Program Managers: The Go-To People at CPIC

Large research studies like those run by the Cancer Prevention Institute of California (CPIC) have a lot of moving parts, and it typically it’s up to the program managers at to keep track of them. Studies at CPIC involve hundreds or thousands of participants, and can involve surveying people with different preferences around paper or internet based forms, collecting blood samples from far-flung locales and getting them to a laboratory in time for them to be processed properly, and many other complex tasks. With responsibilities that include creating and managing budgets for grant proposals and studies, helping to develop survey instruments, managing and problem-solving for staff working in the field, serving as a liaison between CPIC and other institutions, staying on top of the latest web-based survey tools, writing newsletters, co-authoring papers, mentoring other staff, and coordinating with study participants, clearly the life of a CPIC program manager is never boring.

“You just become this person that is a go-to for everything,” said Christine Duffy, program manager for the California Teachers Study. “It’s a great job.” 

Working as part of the California Teachers Study (CTS) with Senior Research Scientist Pamela L. Horn-Ross, Ph.D., has been incredibly rewarding for Christine. “Working on long-term studies means there are challenges we continually face: finding creative ways to keep study participants active and committed to a research project, managing field staff and staff turnover, overseeing the magnitude of data we are collecting and making sure we have the best data possible is critical,” she said. “At the end of the day, though, the impact it can have and the results that come out of the project really show that the work we are doing has a benefit in terms of cancer prevention.” 

And for Enid Satariano, a 15-year veteran at CPIC and program manager for the Family Registry for Breast Cancer (FRBC) it’s all that and more. “Truthfully, I like working with really smart people, and I get that at CPIC, I like what the organization does, and I love working on FRBC.”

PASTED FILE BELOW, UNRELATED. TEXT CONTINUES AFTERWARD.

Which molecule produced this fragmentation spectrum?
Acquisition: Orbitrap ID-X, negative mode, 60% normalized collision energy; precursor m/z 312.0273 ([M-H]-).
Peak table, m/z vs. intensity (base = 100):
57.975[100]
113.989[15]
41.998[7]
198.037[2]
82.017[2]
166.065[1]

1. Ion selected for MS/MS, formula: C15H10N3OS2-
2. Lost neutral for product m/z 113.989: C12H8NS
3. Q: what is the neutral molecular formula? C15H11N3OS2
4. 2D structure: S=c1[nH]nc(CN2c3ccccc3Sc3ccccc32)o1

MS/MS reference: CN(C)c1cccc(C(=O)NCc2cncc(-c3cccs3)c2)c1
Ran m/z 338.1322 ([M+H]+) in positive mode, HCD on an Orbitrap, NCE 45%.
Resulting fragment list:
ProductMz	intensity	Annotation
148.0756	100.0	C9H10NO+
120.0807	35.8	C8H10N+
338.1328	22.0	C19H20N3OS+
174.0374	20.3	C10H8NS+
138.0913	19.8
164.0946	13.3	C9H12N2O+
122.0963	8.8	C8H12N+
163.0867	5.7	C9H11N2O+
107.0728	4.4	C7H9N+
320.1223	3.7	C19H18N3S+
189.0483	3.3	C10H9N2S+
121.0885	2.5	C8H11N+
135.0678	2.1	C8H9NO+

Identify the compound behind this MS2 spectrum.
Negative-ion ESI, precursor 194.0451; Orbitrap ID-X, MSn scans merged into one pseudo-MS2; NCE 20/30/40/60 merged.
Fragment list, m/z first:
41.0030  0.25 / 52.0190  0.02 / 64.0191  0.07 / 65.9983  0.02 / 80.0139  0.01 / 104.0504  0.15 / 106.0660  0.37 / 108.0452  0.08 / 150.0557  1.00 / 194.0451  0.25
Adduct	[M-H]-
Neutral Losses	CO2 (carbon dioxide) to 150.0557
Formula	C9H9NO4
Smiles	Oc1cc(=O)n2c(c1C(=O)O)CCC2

Involved with the FRBC since its inception, Enid works closely with Senior Research Scientist Esther John, Ph.D., M.S.P.H., who heads the FRBC. “Now we’ve branched into the LEGACY Girls Study, including the daughters of our participants and other girls to study how lifestyle, environment, and biology affect the growth and development of young girls and teens; bringing all that expertise to look at a new generation. This work is both challenging and incredibly satisfying.”    

And common sense expertise is something all the program managers at CPIC have in abundance. Most come with a master’s degree in Public Health, Epidemiology, or related fields, or with considerable research experience. “A familiarity with research methodologies, being technically savvy, being people oriented, and having a desire to learn new things, these are all part of being a program manager here,” Enid said. 

Mai Tran, the newest of the half dozen or more staff working as program managers at CPIC, brings not only a background in public administration, but also experience in a clinical research environment. As the program manager for Research Scientist Bang Nguyen, Dr.P.H., she has learned a lot in the seven months she’s been at CPIC. “I’m part of a smaller group than some of the other program managers,” she said, “so one of my goals is to seek out collaborations and partnerships within the broader cancer community as well as with the other program managers at CPIC.”

That internal network of support is essential. “We bounce ideas off of one another all the time and share information,” Christine explained, “and we also have regular meetings where we discuss a relevant topic that we all need to know about as managers or we discuss best practices and study protocol for new projects. We definitely tap into one another quite frequently.”

“I believe in our mission,” Christine added. “The work is stimulating, I am valued by my peers, the research scientists and others within the organization and that’s important to doing my work and working effectively and efficiently. I could not have asked for a better place to work over the last 14 years.”